Vault and Safe

Vault is a secure secret store by Hashicorp. Safe is a CLI for Vault that is more user-friendly and powerful than the native Vault CLI. For more information, refer to the Vault documentation and the Safe guide.

Pre-compiled Mac OSX and Linux safe binaries can be downloaded from Github.

Initialize Vault

Ideally, you deployed your Vault using the vault-genesis-kit via a Genesis deployment. Doing so uses the safe-boshrelease, which gives you a convenient routine to initialize your vault: genesis do my-env -- init.

Running genesis do my-env -- init will output five unseal keys and the root token. Store these in a secure location, such as 1Password, another Vault, etc.

This initialization will automatically unseal the vault, so you don’t have to do it manually. It also creates a test secret secret/handshake for testing.

Target and Authenticate to a Vault

Before you can access Vault, you must first target and authenticate to it using Safe.

Easiest way to do this is with genesis do my-env target. Give it the token that was generated on init to target and authenticate to the vault.

$ genesis do my-env target
Running target addon for my-env

Specifying --target to the target command makes no sense; ignoring...
Currently targeting my-env at
Skipping TLS certificate validation
Uses Strongbox at

Authenticating against my-env at

Retrieving status of Vault via node is unsealed is unsealed is unsealed

To see your targets, run the safe targets command:

$ safe targets

Known Vault targets - current target indicated with a (*):
(*) my-env      (noverify)
    lab-vault   (insecure)

Once you have targets, you can switch between them by running the safe target command with the name of the target you want as the argument, or -i to choose interactively. The Vault you target stays targeted until changed with a subsequent safe target call.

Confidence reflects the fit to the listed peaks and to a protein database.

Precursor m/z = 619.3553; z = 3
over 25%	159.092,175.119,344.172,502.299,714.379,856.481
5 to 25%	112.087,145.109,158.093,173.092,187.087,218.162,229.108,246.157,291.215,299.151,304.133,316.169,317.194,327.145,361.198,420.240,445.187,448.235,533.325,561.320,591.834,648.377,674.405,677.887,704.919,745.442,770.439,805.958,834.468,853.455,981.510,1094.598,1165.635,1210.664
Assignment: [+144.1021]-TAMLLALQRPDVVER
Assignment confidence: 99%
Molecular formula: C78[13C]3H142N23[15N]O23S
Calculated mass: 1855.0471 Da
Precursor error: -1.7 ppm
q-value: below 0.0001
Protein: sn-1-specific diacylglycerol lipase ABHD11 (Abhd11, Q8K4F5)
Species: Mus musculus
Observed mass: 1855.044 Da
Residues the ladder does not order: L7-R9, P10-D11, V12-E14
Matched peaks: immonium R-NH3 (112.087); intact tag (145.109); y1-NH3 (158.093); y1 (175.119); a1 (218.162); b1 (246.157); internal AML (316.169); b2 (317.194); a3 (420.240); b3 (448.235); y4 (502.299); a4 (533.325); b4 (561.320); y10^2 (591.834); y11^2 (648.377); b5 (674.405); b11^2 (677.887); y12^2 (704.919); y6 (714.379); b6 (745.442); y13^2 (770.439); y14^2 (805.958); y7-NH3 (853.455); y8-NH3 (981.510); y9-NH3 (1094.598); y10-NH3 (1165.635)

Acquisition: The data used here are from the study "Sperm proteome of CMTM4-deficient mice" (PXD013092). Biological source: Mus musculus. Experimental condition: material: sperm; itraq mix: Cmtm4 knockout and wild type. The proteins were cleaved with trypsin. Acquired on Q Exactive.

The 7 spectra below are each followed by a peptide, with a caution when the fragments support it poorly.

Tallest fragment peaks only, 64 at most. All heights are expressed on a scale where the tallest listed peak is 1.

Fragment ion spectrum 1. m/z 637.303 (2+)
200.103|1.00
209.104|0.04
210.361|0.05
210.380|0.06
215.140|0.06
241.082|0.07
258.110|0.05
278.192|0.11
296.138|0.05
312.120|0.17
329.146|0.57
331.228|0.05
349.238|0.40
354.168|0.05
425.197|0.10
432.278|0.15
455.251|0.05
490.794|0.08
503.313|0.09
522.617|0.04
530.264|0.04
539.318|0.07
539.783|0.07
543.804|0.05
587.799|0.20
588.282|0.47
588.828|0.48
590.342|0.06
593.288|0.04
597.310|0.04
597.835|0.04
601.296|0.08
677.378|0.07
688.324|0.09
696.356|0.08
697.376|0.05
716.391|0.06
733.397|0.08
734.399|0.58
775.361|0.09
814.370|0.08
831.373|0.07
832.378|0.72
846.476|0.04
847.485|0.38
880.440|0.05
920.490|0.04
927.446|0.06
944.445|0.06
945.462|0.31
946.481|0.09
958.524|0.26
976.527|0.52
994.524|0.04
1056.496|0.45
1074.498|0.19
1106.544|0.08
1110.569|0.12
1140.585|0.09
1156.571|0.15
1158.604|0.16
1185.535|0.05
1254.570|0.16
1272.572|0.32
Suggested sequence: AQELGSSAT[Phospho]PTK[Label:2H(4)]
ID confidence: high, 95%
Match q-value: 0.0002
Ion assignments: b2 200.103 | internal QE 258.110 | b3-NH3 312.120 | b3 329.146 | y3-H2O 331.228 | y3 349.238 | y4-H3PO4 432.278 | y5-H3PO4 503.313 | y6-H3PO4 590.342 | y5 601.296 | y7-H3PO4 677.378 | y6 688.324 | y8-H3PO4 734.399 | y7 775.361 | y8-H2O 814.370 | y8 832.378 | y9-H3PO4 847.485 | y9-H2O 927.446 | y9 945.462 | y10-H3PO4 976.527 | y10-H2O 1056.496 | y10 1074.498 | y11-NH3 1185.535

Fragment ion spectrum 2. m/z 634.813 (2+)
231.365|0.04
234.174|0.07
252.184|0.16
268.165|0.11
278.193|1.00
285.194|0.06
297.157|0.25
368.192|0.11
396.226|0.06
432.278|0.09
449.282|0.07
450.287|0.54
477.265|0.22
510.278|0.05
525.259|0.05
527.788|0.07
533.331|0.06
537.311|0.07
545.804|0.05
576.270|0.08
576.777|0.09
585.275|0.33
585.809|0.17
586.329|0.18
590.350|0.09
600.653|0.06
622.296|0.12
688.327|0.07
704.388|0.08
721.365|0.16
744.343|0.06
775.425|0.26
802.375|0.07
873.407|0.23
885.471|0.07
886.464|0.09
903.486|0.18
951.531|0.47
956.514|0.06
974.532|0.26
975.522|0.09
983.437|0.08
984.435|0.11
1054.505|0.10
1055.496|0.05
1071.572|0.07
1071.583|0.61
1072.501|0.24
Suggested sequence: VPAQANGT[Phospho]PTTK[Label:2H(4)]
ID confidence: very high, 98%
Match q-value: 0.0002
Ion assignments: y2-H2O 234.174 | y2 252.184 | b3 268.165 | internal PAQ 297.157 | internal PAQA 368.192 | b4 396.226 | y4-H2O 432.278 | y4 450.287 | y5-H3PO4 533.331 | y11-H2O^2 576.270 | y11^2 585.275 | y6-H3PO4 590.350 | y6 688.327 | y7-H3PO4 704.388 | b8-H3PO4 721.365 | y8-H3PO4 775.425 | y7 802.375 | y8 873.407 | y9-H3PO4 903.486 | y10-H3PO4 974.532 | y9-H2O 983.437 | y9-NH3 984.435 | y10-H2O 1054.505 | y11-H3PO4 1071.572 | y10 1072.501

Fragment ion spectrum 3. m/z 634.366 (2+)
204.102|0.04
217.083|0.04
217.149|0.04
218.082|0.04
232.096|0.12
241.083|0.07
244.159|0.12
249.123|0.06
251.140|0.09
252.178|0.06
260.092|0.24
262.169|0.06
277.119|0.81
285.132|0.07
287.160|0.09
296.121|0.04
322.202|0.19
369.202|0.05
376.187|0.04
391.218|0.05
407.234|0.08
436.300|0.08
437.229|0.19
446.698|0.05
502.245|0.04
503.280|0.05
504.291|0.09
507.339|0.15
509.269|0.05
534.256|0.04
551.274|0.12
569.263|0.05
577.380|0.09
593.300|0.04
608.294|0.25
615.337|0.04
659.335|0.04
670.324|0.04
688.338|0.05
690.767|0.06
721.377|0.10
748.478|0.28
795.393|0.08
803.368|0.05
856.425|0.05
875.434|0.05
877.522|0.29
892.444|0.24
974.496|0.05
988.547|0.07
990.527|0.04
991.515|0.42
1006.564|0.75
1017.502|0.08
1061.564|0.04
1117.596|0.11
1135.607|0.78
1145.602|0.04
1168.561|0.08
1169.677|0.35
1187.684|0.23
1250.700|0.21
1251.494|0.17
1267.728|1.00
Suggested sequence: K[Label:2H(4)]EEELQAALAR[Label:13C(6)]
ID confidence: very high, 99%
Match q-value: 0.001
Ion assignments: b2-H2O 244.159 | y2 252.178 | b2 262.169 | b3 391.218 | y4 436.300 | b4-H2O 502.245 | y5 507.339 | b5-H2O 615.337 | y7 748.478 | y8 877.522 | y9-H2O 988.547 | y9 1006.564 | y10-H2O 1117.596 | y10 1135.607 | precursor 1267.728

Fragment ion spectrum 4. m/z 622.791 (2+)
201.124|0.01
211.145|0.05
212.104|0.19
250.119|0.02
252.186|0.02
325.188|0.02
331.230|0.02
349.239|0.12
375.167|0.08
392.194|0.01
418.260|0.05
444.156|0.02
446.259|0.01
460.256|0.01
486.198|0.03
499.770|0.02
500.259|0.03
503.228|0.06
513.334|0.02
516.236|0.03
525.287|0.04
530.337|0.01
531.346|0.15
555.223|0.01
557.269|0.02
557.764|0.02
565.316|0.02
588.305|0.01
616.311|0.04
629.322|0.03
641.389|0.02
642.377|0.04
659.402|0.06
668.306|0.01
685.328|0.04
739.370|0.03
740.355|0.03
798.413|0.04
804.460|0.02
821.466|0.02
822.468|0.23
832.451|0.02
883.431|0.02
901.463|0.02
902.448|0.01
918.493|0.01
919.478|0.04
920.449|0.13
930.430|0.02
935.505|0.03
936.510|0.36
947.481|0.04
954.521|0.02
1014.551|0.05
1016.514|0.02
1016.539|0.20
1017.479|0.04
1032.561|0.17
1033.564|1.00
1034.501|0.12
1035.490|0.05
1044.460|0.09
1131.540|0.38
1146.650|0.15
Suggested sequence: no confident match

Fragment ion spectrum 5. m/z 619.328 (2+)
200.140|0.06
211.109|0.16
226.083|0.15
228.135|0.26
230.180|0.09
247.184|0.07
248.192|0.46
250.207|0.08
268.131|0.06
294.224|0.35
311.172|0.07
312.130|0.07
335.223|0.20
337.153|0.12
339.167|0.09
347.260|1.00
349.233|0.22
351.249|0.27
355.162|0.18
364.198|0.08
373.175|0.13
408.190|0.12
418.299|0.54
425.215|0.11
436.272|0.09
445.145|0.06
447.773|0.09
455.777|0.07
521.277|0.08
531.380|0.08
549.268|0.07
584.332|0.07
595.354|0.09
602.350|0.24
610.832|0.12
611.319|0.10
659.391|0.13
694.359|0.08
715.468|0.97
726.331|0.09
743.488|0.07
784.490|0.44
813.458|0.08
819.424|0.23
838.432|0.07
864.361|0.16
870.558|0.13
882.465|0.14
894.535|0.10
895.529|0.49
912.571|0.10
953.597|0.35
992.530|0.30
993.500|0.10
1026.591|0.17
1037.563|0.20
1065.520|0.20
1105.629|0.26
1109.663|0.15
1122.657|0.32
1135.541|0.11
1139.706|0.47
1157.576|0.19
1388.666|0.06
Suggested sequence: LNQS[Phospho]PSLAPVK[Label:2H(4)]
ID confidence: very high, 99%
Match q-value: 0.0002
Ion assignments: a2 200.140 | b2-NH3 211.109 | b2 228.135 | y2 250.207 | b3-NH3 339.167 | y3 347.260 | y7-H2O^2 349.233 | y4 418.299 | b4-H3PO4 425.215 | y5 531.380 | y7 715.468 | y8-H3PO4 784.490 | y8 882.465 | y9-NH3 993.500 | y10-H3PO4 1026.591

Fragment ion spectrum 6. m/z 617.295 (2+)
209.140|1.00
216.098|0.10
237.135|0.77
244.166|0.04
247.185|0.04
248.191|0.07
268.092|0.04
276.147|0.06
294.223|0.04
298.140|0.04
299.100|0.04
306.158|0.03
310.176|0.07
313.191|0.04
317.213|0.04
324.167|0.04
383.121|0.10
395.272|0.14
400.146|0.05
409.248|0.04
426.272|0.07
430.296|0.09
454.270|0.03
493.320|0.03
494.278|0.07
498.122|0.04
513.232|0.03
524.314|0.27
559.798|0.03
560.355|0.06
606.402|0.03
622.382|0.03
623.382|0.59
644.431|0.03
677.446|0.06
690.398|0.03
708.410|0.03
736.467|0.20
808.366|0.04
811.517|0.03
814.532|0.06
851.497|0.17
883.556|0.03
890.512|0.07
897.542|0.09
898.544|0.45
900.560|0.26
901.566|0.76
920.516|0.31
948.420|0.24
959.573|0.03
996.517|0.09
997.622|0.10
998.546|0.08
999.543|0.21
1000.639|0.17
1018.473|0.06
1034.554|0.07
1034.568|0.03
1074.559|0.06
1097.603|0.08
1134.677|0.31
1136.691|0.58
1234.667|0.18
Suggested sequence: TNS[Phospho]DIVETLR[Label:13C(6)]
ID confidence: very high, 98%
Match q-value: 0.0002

$ safe target myvault
Now targeting myvault at

Once targeted, you must authenticate to the Vault by running the safe auth command. This command runs in several different modes, supporting various authentication systems, but the primary method is token . You will need to get your token from the Vault administrator, then run the following:

$ safe auth token
Authenticating against myvault at

Type in your token at the prompt, then hit enter. The token will not be displayed to the screen, nor will there be any confirmation that the token was accepted,

Test Your Access

Once authenticated, the easiest way to test that you can connect to Vault from the command line is to run the following command:

$ safe get secret/handshake

You should get the following response:

--- # secret/handshake
knock: knock

If you are not authenticated, you will get the following response:

You are not authenticated to a Vault.
Try safe auth ldap
 or safe auth github
 or safe auth token
 or safe auth userpass

If you did not correctly target the Vault, you may get a message similar to the following:

!! Get dial tcp: lookup on no such host:

or it may time out:

!! Get dial tcp getsockopt: operation timed out

Find Secrets

A common need for safe is to retrieve secrets stored in it to access services provided by BOSH and CF deployments. Unfortunately sometimes you’re not sure where the secret you need is stored in Vault.